But his work for the U.S. military began much earlier than that. He first showed up at the Bagram Airfield near Kabul when he was 10 years old and would do odd jobs, Butler said. 

“It was kind of a joke. It’s kind of like everybody introduced him as the kid that wouldn’t go away, and he just kind of hung out with us,” Butler said. “And by the time I met him, he had already taught himself English and been promoted to interpreter.” Asked why such a young boy would do that kind of work, Butler said: “He just had such a distaste of the Taliban.”

Fleeing the Taliban

It would be the Taliban who eventually drove Ahmad Yar and his family out of Afghanistan. 

The U.S. has had a Special Immigrant Visa program for Afghans who worked closely with the U.S. government to come to America since 2009. But Amini said his friend didn’t want to apply right away.

He recalled Ahmad Yar saying: “I have guys here I need to support…. When I feel that they don’t need my support then I can go to America.”

But in August 2021, the U.S. pulled out of the country, and the Taliban — which had previously controlled Afghanistan in the ’90s — seized control.

A man, pictured from the nose down, wraps his arms around a young boy, who leans into him, his eyes closed as he rests his head against the man's chest.
A family member comforts Asem Ahmad Yar, 8, during his father’s funeral. (Nathan Howard/The Associated Press)

Anyone who worked with Western connections was risk under the new regime, and there was a massive rush to get out. More than 30,000 Afghan refugees have arrived in Canada since August 2021, and the federal government has a goal of resettling 40,000 by the end of this year. Many others who worked for Canada, or their family members, are still waiting, and the NDP has called on the government to lift the cap.

Mohammad Ahmadi, Ahmad Yar’s cousin, was already in the U.S. after also working for the U.S. military. The two talked on the phone about how to get Ahmad Yar and his family out of Afghanistan.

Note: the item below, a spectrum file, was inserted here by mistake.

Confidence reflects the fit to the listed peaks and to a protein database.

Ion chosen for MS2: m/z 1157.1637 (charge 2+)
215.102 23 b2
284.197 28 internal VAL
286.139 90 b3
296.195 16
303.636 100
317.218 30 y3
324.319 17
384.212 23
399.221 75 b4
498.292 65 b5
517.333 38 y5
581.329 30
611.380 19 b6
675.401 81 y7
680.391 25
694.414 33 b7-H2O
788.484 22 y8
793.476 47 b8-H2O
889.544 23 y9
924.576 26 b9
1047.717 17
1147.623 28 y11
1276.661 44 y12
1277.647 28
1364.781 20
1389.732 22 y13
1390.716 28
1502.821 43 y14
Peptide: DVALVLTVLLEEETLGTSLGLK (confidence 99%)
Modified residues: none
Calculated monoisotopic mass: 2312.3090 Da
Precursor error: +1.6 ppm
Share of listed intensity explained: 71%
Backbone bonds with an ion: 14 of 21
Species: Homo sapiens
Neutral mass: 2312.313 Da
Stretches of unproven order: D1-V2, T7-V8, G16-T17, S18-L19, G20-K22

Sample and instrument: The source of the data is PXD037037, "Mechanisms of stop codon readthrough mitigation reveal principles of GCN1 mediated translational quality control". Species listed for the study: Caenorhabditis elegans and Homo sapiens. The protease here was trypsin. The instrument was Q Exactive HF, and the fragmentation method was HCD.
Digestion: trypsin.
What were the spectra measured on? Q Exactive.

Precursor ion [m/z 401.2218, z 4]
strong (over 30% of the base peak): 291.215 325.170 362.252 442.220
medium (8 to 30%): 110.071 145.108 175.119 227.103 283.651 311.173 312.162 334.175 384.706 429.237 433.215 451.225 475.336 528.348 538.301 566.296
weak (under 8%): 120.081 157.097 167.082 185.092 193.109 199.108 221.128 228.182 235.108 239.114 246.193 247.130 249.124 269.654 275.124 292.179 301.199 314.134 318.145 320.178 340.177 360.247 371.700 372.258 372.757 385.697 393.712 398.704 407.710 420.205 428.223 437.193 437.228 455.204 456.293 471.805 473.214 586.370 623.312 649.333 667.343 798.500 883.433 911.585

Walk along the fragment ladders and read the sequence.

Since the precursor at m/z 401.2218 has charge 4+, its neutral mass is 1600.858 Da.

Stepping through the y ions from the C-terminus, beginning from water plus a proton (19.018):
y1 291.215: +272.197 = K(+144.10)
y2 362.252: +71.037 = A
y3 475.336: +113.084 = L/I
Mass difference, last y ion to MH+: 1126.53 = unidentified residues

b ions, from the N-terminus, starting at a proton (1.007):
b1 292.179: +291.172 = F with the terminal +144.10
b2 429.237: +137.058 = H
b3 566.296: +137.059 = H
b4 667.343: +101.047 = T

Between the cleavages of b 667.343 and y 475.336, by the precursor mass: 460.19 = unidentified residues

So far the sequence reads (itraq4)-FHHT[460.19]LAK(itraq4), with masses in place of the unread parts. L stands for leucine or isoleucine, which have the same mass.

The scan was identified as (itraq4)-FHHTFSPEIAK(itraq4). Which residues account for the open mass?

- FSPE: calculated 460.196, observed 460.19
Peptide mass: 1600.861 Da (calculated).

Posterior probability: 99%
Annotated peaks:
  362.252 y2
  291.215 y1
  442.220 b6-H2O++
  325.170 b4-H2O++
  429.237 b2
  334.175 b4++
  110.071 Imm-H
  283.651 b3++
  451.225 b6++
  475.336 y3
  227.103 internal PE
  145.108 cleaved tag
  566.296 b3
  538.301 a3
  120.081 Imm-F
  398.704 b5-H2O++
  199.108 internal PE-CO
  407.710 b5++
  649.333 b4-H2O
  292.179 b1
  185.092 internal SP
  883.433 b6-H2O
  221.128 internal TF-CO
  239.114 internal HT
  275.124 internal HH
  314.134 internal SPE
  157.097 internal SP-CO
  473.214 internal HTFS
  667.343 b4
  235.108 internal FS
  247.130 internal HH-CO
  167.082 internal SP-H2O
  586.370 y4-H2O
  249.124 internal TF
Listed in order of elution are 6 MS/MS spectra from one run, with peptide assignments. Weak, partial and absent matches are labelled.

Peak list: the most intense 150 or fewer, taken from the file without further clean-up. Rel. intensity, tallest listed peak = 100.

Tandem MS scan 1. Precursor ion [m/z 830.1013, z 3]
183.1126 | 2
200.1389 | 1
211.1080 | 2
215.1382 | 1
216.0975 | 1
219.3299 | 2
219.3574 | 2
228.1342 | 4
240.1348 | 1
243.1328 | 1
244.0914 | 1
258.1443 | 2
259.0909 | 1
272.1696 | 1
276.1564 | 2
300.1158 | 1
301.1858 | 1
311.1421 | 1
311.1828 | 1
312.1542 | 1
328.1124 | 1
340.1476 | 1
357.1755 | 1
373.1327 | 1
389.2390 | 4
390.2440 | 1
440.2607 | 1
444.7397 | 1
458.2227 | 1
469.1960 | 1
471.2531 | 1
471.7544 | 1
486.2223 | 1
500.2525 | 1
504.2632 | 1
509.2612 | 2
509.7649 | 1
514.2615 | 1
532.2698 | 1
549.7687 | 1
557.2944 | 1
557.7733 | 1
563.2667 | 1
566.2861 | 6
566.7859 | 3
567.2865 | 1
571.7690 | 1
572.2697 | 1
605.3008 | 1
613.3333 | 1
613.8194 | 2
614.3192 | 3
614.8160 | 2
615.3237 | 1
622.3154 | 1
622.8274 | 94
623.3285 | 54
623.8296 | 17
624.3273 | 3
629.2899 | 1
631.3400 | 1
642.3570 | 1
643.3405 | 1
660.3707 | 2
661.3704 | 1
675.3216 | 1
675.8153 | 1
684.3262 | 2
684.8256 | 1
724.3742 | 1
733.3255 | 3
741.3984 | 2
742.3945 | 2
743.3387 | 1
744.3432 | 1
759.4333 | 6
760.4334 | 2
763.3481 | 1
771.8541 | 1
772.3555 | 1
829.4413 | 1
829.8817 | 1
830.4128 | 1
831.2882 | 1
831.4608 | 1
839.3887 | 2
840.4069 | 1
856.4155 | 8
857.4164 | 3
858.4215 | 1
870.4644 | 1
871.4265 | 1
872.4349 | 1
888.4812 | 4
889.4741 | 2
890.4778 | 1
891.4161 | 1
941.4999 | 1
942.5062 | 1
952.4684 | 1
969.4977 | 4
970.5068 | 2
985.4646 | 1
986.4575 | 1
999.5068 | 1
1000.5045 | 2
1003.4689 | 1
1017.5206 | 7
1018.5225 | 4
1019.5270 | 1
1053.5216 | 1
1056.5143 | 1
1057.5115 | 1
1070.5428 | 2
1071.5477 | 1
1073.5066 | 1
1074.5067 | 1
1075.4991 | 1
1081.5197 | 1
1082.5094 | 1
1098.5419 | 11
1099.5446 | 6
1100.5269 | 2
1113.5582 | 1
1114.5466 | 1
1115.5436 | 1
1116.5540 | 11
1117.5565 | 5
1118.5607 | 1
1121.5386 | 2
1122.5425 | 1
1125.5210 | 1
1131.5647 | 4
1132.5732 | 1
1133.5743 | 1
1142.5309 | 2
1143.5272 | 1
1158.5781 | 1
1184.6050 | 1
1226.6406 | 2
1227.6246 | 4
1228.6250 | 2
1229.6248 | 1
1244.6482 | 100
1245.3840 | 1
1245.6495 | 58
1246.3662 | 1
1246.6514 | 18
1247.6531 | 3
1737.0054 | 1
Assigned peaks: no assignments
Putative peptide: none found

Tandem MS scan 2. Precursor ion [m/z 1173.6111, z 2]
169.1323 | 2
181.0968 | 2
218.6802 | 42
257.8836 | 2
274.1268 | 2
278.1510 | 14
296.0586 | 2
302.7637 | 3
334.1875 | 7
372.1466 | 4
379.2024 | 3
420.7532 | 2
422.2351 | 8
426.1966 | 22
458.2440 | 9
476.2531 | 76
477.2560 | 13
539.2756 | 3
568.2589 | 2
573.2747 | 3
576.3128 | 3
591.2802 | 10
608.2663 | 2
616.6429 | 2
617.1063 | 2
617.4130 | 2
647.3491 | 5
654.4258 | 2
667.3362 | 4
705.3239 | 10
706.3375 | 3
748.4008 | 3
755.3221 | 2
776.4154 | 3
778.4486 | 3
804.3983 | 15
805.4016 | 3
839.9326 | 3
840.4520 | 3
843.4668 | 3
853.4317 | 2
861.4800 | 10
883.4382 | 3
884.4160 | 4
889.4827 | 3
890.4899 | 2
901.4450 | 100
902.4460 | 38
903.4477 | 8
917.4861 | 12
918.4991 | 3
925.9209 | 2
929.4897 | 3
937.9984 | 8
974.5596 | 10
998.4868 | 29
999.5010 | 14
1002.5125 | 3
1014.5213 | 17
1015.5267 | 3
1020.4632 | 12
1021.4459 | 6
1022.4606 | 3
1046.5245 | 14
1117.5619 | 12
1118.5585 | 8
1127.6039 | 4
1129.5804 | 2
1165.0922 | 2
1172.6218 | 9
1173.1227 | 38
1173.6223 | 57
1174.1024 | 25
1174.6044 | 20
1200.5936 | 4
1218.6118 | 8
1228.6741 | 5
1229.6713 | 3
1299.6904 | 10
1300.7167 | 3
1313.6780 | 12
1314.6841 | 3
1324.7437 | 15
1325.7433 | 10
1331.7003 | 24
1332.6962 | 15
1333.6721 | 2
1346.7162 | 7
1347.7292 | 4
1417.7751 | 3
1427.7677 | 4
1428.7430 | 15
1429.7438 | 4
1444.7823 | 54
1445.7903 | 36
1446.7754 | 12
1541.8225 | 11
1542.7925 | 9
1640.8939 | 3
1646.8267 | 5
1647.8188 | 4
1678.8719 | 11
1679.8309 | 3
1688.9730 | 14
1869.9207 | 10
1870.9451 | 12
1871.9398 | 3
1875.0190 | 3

Ahmadi said his cousin could see Taliban soldiers walking through the streets of Kabul and was worried they would discover he’d been an interpreter for the U.S. military.

“He said, ‘I don’t want to get killed in front of my wife and kids,”‘ Ahmadi said.

A woman in a veil cries into a tissue, while surrounded by other women.
Nasrat Ahmad Yar’s wife cries at her husband’s grave. (Mariam Zuhaib/The Associated Press)

When Ahmad Yar wasn’t able to get out of the crowded Kabul airport, he went to northern Afghanistan in hopes of getting into Uzbekistan. When that didn’t work, he and his family went to the northwestern city of Mazar-i-Sharif, where he and his family were able to get on a flight to the United Arab Emirates and then eventually travel to the U.S. — first Pennsylvania, and then Virginia. 

Butler says his friend had high hopes for his life in the U.S.

“In typical Nasrat fashion, it really wasn’t about him, but it was about others. It was about his children, and everything that he wanted to do was to give his children the best opportunity for the best life that they could,” Butler said.

“He was passionate about that. He was passionate about succeeding and making something of themselves here so that his children could enjoy that legacy.”

Butler says he is now working with more of Ahmad Yar’s friends and colleagues to make sure his family is taken care of through a combination of crowdfunding, life insurance from Lyft and scholarships from non-profits.

He says they are hoping to set up a trust that “sees this family through not just the next couple of months or next couple of years, but really throughout their lifetime.”